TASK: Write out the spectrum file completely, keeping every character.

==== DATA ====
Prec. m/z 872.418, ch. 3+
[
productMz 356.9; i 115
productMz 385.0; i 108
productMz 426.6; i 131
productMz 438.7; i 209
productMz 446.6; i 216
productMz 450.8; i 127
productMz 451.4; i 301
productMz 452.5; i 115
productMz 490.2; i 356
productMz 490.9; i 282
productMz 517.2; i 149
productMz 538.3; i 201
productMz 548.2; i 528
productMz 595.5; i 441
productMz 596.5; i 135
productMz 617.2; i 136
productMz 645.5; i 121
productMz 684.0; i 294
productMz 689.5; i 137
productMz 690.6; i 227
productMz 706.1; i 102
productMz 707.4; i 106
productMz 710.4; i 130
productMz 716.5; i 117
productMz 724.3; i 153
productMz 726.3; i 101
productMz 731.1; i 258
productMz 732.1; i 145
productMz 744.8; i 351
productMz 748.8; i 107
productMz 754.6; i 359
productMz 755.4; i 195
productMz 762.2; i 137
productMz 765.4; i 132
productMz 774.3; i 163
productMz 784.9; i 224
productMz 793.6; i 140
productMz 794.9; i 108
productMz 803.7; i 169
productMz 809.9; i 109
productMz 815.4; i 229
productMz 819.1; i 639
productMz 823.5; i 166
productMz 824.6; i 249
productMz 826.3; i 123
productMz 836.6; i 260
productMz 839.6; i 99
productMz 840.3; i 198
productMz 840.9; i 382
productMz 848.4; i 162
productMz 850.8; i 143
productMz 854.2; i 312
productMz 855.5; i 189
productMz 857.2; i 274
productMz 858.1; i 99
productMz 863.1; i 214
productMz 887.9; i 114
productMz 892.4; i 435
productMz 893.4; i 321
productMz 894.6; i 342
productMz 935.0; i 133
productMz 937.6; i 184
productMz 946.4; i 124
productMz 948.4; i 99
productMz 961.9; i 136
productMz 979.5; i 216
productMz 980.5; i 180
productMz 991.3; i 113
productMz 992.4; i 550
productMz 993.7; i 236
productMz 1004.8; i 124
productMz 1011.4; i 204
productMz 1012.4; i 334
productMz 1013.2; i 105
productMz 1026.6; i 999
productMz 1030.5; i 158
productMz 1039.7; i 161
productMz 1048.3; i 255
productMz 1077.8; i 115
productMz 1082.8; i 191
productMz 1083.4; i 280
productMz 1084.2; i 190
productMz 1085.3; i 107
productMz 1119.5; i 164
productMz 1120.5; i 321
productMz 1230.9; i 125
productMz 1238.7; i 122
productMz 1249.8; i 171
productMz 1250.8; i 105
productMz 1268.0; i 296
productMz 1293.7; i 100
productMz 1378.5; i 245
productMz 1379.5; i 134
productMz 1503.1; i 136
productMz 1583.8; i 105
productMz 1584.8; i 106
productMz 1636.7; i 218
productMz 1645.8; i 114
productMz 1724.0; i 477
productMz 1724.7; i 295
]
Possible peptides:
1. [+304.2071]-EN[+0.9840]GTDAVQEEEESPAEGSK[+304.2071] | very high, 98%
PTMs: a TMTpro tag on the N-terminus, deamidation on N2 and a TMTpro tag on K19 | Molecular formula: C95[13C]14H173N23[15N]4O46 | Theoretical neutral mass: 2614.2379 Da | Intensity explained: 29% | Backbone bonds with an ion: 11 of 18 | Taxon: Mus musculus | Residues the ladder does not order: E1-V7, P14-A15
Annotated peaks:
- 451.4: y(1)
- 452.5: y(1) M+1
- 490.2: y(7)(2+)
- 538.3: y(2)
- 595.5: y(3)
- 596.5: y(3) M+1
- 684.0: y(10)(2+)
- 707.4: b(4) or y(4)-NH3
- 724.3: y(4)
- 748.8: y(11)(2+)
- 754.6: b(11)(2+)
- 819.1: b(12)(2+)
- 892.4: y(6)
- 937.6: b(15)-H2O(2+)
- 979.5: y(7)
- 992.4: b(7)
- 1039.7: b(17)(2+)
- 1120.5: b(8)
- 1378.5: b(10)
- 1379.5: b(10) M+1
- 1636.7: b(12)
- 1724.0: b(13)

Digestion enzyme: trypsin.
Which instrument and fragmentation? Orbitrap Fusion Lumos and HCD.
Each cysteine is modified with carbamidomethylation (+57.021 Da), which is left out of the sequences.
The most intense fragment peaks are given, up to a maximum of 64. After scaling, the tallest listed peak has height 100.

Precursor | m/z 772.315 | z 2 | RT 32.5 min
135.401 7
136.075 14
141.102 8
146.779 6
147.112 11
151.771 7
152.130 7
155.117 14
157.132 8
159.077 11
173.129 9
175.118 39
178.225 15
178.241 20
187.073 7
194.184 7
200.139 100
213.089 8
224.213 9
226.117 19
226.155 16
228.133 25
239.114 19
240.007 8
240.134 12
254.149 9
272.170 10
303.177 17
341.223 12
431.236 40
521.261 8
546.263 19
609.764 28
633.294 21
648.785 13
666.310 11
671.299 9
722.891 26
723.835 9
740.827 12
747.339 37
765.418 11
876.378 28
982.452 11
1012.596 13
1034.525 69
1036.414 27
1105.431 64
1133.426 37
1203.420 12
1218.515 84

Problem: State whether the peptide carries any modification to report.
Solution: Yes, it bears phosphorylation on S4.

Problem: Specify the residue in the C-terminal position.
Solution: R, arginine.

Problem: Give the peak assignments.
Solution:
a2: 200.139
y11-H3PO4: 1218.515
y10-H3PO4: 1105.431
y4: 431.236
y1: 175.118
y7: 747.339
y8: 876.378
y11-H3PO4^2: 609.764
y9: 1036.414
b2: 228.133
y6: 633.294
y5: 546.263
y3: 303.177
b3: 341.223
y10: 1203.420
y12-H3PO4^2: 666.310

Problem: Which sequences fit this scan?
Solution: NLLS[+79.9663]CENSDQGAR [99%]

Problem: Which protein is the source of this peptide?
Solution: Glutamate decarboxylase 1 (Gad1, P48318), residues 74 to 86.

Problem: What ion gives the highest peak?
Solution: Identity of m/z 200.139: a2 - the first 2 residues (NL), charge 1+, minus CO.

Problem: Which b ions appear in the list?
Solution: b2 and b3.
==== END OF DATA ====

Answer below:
Prec. m/z 872.418, ch. 3+
[
productMz 356.9; i 115
productMz 385.0; i 108
productMz 426.6; i 131
productMz 438.7; i 209
productMz 446.6; i 216
productMz 450.8; i 127
productMz 451.4; i 301
productMz 452.5; i 115
productMz 490.2; i 356
productMz 490.9; i 282
productMz 517.2; i 149
productMz 538.3; i 201
productMz 548.2; i 528
productMz 595.5; i 441
productMz 596.5; i 135
productMz 617.2; i 136
productMz 645.5; i 121
productMz 684.0; i 294
productMz 689.5; i 137
productMz 690.6; i 227
productMz 706.1; i 102
productMz 707.4; i 106
productMz 710.4; i 130
productMz 716.5; i 117
productMz 724.3; i 153
productMz 726.3; i 101
productMz 731.1; i 258
productMz 732.1; i 145
productMz 744.8; i 351
productMz 748.8; i 107
productMz 754.6; i 359
productMz 755.4; i 195
productMz 762.2; i 137
productMz 765.4; i 132
productMz 774.3; i 163
productMz 784.9; i 224
productMz 793.6; i 140
productMz 794.9; i 108
productMz 803.7; i 169
productMz 809.9; i 109
productMz 815.4; i 229
productMz 819.1; i 639
productMz 823.5; i 166
productMz 824.6; i 249
productMz 826.3; i 123
productMz 836.6; i 260
productMz 839.6; i 99
productMz 840.3; i 198
productMz 840.9; i 382
productMz 848.4; i 162
productMz 850.8; i 143
productMz 854.2; i 312
productMz 855.5; i 189
productMz 857.2; i 274
productMz 858.1; i 99
productMz 863.1; i 214
productMz 887.9; i 114
productMz 892.4; i 435
productMz 893.4; i 321
productMz 894.6; i 342
productMz 935.0; i 133
productMz 937.6; i 184
productMz 946.4; i 124
productMz 948.4; i 99
productMz 961.9; i 136
productMz 979.5; i 216
productMz 980.5; i 180
productMz 991.3; i 113
productMz 992.4; i 550
productMz 993.7; i 236
productMz 1004.8; i 124
productMz 1011.4; i 204
productMz 1012.4; i 334
productMz 1013.2; i 105
productMz 1026.6; i 999
productMz 1030.5; i 158
productMz 1039.7; i 161
productMz 1048.3; i 255
productMz 1077.8; i 115
productMz 1082.8; i 191
productMz 1083.4; i 280
productMz 1084.2; i 190
productMz 1085.3; i 107
productMz 1119.5; i 164
productMz 1120.5; i 321
productMz 1230.9; i 125
productMz 1238.7; i 122
productMz 1249.8; i 171
productMz 1250.8; i 105
productMz 1268.0; i 296
productMz 1293.7; i 100
productMz 1378.5; i 245
productMz 1379.5; i 134
productMz 1503.1; i 136
productMz 1583.8; i 105
productMz 1584.8; i 106
productMz 1636.7; i 218
productMz 1645.8; i 114
productMz 1724.0; i 477
productMz 1724.7; i 295
]
Possible peptides:
1. [+304.2071]-EN[+0.9840]GTDAVQEEEESPAEGSK[+304.2071] | very high, 98%
PTMs: a TMTpro tag on the N-terminus, deamidation on N2 and a TMTpro tag on K19 | Molecular formula: C95[13C]14H173N23[15N]4O46 | Theoretical neutral mass: 2614.2379 Da | Intensity explained: 29% | Backbone bonds with an ion: 11 of 18 | Taxon: Mus musculus | Residues the ladder does not order: E1-V7, P14-A15
Annotated peaks:
- 451.4: y(1)
- 452.5: y(1) M+1
- 490.2: y(7)(2+)
- 538.3: y(2)
- 595.5: y(3)
- 596.5: y(3) M+1
- 684.0: y(10)(2+)
- 707.4: b(4) or y(4)-NH3
- 724.3: y(4)
- 748.8: y(11)(2+)
- 754.6: b(11)(2+)
- 819.1: b(12)(2+)
- 892.4: y(6)
- 937.6: b(15)-H2O(2+)
- 979.5: y(7)
- 992.4: b(7)
- 1039.7: b(17)(2+)
- 1120.5: b(8)
- 1378.5: b(10)
- 1379.5: b(10) M+1
- 1636.7: b(12)
- 1724.0: b(13)

Digestion enzyme: trypsin.
Which instrument and fragmentation? Orbitrap Fusion Lumos and HCD.
Each cysteine is modified with carbamidomethylation (+57.021 Da), which is left out of the sequences.
The most intense fragment peaks are given, up to a maximum of 64. After scaling, the tallest listed peak has height 100.

Precursor | m/z 772.315 | z 2 | RT 32.5 min
135.401 7
136.075 14
141.102 8
146.779 6
147.112 11
151.771 7
152.130 7
155.117 14
157.132 8
159.077 11
173.129 9
175.118 39
178.225 15
178.241 20
187.073 7
194.184 7
200.139 100
213.089 8
224.213 9
226.117 19
226.155 16
228.133 25
239.114 19
240.007 8
240.134 12
254.149 9
272.170 10
303.177 17
341.223 12
431.236 40
521.261 8
546.263 19
609.764 28
633.294 21
648.785 13
666.310 11
671.299 9
722.891 26
723.835 9
740.827 12
747.339 37
765.418 11
876.378 28
982.452 11
1012.596 13
1034.525 69
1036.414 27
1105.431 64
1133.426 37
1203.420 12
1218.515 84

Problem: State whether the peptide carries any modification to report.
Solution: Yes, it bears phosphorylation on S4.

Problem: Specify the residue in the C-terminal position.
Solution: R, arginine.

Problem: Give the peak assignments.
Solution:
a2: 200.139
y11-H3PO4: 1218.515
y10-H3PO4: 1105.431
y4: 431.236
y1: 175.118
y7: 747.339
y8: 876.378
y11-H3PO4^2: 609.764
y9: 1036.414
b2: 228.133
y6: 633.294
y5: 546.263
y3: 303.177
b3: 341.223
y10: 1203.420
y12-H3PO4^2: 666.310

Problem: Which sequences fit this scan?
Solution: NLLS[+79.9663]CENSDQGAR [99%]

Problem: Which protein is the source of this peptide?
Solution: Glutamate decarboxylase 1 (Gad1, P48318), residues 74 to 86.

Problem: What ion gives the highest peak?
Solution: Identity of m/z 200.139: a2 - the first 2 residues (NL), charge 1+, minus CO.

Problem: Which b ions appear in the list?
Solution: b2 and b3.